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Fast imaging techniques of marine controlled source electromagnetic (CSEM) data

Fast imaging techniques of marine controlled source electromagnetic (CSEM) data
Fast imaging techniques of marine controlled source electromagnetic (CSEM) data
Obtaining information regarding the resistivity structure of the subsurface
from marine CSEM data involves complex processes. 1D and 2D forward and inverse
modelling are currently the standard approaches used to produce geoelectrical models,
with 3D inversion fast becoming a realizable method. However, these methods are
time consuming, require expert knowledge to produce reliable results, and suffer from
the non-uniqueness of the EM problem. There is therefore considerable scope for
developing imaging techniques for marine CSEM data that do not require lengthy,
time consuming computations, but make use of entire datasets. These could provide a
“first look” for possible structural information conveyed by the data, and may provide
starting points or other constraints for inversion. In this thesis, a number of different
imaging techniques for marine CSEM data are assessed, with particular reference to
applications in hydrocarbon exploration.
T-X and F-K imaging are widely used seismic reflection processing
techniques that can be applied to CSEM data. Features produced in the T-X and F-K
domains by 1D subsurface resistivity structures are investigated. The dip of an arrival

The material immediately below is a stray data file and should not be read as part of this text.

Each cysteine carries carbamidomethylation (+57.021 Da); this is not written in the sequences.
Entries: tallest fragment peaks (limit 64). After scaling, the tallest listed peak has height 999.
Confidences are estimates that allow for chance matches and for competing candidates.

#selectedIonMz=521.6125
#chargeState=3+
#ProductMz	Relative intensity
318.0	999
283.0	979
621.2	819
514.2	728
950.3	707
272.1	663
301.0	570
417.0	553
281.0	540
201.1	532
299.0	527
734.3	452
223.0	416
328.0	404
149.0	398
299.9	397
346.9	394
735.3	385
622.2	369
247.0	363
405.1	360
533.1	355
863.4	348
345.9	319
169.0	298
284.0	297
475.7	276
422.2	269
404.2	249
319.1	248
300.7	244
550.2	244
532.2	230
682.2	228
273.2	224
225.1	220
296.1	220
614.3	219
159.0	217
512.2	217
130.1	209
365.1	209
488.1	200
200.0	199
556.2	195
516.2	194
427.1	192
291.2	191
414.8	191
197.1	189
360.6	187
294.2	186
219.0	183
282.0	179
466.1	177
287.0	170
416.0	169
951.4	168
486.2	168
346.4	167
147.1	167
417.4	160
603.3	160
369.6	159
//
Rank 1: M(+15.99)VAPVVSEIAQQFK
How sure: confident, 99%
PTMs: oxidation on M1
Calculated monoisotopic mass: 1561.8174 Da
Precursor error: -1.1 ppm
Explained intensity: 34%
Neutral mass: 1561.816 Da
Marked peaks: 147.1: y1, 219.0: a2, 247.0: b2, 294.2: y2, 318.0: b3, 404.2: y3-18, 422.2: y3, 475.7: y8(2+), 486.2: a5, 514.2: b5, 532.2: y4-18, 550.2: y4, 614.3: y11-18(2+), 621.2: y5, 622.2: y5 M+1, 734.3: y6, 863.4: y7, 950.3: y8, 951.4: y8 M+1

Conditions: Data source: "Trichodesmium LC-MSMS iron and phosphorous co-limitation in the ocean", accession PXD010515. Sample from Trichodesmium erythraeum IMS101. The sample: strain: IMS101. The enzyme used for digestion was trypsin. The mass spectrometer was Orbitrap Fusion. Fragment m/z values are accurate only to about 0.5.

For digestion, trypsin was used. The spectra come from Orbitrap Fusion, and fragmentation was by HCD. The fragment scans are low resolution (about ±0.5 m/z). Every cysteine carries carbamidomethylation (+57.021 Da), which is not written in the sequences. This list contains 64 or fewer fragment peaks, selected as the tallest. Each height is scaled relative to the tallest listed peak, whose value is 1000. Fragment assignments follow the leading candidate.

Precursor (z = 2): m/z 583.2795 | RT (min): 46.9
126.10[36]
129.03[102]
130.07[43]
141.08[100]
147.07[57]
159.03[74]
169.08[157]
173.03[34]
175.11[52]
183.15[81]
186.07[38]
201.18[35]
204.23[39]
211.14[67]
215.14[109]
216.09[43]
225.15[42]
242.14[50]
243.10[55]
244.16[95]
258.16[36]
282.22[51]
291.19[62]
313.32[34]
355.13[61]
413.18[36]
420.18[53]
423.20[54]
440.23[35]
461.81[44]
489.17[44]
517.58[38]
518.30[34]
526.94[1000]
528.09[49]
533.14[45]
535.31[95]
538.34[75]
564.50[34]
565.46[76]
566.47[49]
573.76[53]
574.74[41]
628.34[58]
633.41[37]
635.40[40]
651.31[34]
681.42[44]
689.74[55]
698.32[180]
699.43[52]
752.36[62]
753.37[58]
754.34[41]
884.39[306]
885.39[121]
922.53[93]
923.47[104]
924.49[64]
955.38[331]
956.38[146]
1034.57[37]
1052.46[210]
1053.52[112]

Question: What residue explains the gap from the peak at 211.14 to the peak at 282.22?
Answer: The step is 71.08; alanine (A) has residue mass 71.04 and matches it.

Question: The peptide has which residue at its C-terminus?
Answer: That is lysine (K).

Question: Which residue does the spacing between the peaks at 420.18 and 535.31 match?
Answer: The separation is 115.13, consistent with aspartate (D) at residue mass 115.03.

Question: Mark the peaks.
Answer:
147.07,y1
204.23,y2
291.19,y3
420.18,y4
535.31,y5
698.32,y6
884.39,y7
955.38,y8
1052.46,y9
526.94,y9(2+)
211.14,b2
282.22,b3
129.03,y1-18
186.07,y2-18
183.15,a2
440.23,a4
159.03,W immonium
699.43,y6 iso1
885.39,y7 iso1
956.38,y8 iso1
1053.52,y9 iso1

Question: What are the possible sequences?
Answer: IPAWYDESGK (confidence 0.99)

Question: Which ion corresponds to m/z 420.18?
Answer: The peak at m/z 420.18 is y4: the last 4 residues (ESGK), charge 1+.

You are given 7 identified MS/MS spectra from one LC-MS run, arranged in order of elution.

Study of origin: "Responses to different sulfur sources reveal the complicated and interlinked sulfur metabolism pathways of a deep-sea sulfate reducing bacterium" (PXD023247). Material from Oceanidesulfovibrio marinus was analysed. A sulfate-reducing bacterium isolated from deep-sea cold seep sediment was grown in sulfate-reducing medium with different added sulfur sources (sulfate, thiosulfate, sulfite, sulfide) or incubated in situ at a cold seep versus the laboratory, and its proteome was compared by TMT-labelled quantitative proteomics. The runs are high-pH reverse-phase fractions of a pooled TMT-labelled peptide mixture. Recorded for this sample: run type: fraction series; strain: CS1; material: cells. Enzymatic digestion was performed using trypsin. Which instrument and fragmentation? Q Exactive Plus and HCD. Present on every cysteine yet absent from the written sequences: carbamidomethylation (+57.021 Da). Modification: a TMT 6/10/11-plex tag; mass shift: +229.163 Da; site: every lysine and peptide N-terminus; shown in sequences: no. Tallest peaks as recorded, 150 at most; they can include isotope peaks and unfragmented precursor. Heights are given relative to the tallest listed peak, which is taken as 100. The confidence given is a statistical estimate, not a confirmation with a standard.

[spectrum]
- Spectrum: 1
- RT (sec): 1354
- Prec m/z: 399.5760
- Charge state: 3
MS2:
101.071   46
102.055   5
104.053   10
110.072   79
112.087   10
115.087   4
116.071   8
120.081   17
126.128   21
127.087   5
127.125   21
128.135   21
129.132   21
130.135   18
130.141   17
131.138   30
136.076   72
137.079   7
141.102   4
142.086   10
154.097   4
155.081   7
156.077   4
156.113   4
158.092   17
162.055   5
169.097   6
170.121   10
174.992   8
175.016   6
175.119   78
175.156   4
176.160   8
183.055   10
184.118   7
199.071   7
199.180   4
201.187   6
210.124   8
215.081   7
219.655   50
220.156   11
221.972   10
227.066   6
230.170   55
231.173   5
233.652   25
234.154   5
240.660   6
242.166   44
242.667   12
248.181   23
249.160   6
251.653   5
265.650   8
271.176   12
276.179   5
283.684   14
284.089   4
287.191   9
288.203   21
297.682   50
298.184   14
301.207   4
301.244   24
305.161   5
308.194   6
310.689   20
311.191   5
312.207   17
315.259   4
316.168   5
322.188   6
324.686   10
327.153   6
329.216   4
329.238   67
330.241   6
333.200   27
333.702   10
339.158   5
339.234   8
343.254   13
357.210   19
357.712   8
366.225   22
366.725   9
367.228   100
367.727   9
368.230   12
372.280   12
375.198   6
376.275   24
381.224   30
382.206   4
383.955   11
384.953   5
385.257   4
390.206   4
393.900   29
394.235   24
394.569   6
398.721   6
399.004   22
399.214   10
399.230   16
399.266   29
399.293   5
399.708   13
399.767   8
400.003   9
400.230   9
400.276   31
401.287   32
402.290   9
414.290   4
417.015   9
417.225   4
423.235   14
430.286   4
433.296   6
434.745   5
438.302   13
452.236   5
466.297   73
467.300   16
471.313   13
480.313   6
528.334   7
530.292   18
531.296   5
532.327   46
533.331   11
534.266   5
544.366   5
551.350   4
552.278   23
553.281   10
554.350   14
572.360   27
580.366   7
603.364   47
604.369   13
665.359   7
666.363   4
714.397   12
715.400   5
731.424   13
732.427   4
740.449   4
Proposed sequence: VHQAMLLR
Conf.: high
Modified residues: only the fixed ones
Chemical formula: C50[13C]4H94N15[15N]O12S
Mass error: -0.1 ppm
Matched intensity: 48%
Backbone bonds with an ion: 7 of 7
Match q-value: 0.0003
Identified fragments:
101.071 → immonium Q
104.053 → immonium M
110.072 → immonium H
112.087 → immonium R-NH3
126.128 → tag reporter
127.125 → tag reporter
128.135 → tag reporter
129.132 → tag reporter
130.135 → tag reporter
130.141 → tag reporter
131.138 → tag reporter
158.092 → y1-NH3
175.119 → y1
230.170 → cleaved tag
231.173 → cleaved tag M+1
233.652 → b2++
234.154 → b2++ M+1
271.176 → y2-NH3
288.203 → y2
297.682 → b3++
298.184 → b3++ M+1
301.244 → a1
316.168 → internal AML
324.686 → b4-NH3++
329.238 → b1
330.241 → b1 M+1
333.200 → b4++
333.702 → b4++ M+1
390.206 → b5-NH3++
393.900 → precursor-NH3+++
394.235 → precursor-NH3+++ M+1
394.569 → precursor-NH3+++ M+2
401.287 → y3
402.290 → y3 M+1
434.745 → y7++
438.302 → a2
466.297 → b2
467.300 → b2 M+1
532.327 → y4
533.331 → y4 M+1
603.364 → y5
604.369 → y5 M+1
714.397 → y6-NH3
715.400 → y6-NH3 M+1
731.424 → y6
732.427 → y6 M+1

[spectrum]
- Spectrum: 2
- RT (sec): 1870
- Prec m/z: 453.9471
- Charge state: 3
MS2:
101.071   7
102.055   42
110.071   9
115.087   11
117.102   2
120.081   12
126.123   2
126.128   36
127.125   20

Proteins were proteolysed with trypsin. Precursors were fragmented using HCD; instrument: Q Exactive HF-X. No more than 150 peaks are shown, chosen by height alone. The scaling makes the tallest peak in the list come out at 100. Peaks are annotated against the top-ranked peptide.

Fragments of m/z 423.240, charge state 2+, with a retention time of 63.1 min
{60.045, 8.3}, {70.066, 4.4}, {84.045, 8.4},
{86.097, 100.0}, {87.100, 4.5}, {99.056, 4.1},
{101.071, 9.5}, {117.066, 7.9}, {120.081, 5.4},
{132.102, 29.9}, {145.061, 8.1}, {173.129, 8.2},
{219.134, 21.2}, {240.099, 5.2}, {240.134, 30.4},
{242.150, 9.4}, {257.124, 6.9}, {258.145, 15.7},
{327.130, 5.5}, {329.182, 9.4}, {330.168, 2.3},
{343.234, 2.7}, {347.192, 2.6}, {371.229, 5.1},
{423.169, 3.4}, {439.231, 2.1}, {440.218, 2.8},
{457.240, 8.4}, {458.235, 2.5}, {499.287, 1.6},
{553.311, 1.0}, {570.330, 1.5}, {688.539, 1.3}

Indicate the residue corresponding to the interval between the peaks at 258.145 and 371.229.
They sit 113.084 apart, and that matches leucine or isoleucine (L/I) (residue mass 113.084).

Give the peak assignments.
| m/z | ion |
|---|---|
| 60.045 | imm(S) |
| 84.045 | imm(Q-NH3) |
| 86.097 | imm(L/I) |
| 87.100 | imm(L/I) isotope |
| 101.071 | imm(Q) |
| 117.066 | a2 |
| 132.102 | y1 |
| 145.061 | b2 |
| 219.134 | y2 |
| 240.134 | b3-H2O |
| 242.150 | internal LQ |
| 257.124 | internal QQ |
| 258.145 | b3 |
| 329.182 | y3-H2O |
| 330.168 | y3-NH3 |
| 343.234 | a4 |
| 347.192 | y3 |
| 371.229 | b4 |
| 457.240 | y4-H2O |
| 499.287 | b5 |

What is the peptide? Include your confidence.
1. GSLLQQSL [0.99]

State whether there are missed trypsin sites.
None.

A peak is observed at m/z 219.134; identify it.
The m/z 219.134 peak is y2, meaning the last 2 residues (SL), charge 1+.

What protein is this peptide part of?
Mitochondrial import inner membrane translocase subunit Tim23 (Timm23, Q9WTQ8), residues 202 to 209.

corresponding to a subsurface resistive feature is found to depend on its resistivity,
with reduction in resistivity producing steeper dipping events. The separation of
arrivals according to their dips in the T-X domain is used as a basis for the attempted
separation of the airwave, by filtering in the F-K domain. However, this does not
prove to be useful.
Secondly, in a adaptation of the F-K migration method used in seismic
processing, EM migration is investigated, following the approach by (Tompkins,
2004b). The results of the migration method are compared and contrasted to a 1D
smooth inversion algorithm. It is found that the migration is mostly dependent on the
conductivity contrast across a geoelectrical boundary, whereas the inversion recovers
the resistivity thickness product (transverse resistance). Hence, EM migration is a
viable alternative to inversion and usefully complements it in regions of large
conductivity contrasts.
Normalized ElectroMagnetic Imaging (NEMI) extends the standard approach